Interview by Jiovann Carrasco, LPC-S
Callye introduced herself to me when she was a graduate student at St. Edward's University and asked to volunteer. I'd never had a volunteer before, but she seemed so eager to learn more about the counseling field and had such a great sense of humor that I couldn't say no. Callye proved to be very resourceful and bright. She has a quick wit and never fails to crack us up (espceially at our annual karaoke holiday parties!)! When she began her practicum, having her on our counseling team was a no brainer. Now that she's graduated with her Master's and earning her clinical hours toward full licensure, she continues to provide quality clinical care and value to our team. So without further adieu, here's the interview:
What made you decide to become a counselor?
I’ve always been someone who thought a lot about life. Imagine me as that slightly weird kid trying to analyze human behavior, having 7 year old existential crises, and annoying my older brother by asking questions about death and the meaning of life. (His response? “Callye… go away.”) So as you can imagine (considering the things I thought about), I was this little ball of anxiety, desperately searching for answers in order to ground and soothe me. I have always felt acutely different from others, always on the hunt for my place in the world. And this is something I realized many other people feel too. So an underlying theme throughout my life has been this idea of seeking connection… connection with self, others, and the world on a deeper level. I believe all of these traits then led to me having a knack for helping people confront, understand, and re-examine their lives, which ideally leads them to either making changes or finding peace with their experiences.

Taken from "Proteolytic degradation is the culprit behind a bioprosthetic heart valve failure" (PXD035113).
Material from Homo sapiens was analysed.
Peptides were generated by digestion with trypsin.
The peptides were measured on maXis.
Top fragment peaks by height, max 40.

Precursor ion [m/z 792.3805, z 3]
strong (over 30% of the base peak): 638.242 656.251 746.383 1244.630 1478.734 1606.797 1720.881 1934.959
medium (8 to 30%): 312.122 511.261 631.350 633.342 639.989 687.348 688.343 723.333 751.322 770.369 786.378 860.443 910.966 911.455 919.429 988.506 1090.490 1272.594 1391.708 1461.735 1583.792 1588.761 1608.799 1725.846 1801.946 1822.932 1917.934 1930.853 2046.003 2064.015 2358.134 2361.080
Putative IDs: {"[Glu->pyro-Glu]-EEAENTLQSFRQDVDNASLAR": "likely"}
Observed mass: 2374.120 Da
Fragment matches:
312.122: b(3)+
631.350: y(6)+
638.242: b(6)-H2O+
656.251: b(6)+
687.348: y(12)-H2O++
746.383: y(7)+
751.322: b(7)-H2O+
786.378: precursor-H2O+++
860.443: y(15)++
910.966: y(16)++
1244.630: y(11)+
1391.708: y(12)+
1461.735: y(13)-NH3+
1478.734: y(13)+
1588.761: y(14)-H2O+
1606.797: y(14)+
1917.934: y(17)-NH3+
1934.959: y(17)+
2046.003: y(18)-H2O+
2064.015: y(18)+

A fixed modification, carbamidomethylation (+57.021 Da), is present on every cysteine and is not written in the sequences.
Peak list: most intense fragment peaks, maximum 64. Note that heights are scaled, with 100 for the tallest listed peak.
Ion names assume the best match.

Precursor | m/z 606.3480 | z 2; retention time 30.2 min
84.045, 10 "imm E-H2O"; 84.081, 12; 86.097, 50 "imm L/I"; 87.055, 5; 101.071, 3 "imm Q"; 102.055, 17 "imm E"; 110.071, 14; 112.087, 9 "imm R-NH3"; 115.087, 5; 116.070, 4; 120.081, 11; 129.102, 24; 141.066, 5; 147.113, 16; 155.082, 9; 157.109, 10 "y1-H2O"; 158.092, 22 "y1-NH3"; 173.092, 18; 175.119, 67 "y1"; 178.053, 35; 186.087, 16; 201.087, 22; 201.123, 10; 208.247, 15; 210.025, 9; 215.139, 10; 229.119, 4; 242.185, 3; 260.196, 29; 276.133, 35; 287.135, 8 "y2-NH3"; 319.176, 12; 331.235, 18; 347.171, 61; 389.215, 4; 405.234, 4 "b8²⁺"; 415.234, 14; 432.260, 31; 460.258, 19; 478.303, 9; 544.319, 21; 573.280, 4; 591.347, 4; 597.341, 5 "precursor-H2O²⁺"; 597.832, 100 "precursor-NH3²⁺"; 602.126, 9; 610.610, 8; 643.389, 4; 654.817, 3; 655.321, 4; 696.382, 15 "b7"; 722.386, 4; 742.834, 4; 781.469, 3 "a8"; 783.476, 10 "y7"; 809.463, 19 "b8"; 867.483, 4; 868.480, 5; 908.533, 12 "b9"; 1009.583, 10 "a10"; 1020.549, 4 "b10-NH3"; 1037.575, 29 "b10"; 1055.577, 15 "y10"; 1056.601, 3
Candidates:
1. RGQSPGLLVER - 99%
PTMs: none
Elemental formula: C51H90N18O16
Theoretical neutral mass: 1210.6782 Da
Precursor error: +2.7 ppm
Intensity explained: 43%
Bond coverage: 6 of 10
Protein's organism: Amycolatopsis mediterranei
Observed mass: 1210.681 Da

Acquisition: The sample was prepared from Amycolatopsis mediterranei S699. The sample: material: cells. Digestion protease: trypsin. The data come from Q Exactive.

If you could teach the world one skill or technique, what would it be?
I want people to realize that they can’t hate themselves into happiness. That beating themselves up and letting their inner critic run rampant is not helping them improve their lives. I think people fear that if they aren’t hard on themselves, then they won’t be motivated to make the changes they want… but that’s just not true. I want people to start gently laughing at that mean voice in their heads. To recognize that voice for what it is -- a well-intentioned, albeit misguided and foul mouthed friend who wants you to be happy -- but then let it know you’re going to be kind to yourself instead.
What's the most common problem your clients bring to you?
They’re anxious. They’re stuck. And they feel that they shouldn’t be feeling the way they are feeling. I think many people feel they are uniquely flawed, as though there’s something about them in particular that’s not good enough. And people are scared. They’re scared of the unknown, scared of their emotions, and scared that they aren’t making the most out of life. While my clients come in and talk about a range of different issues, I believe most of those issues can be boiled down to those themes I just mentioned.
Have you been in counseling before and what did you learn?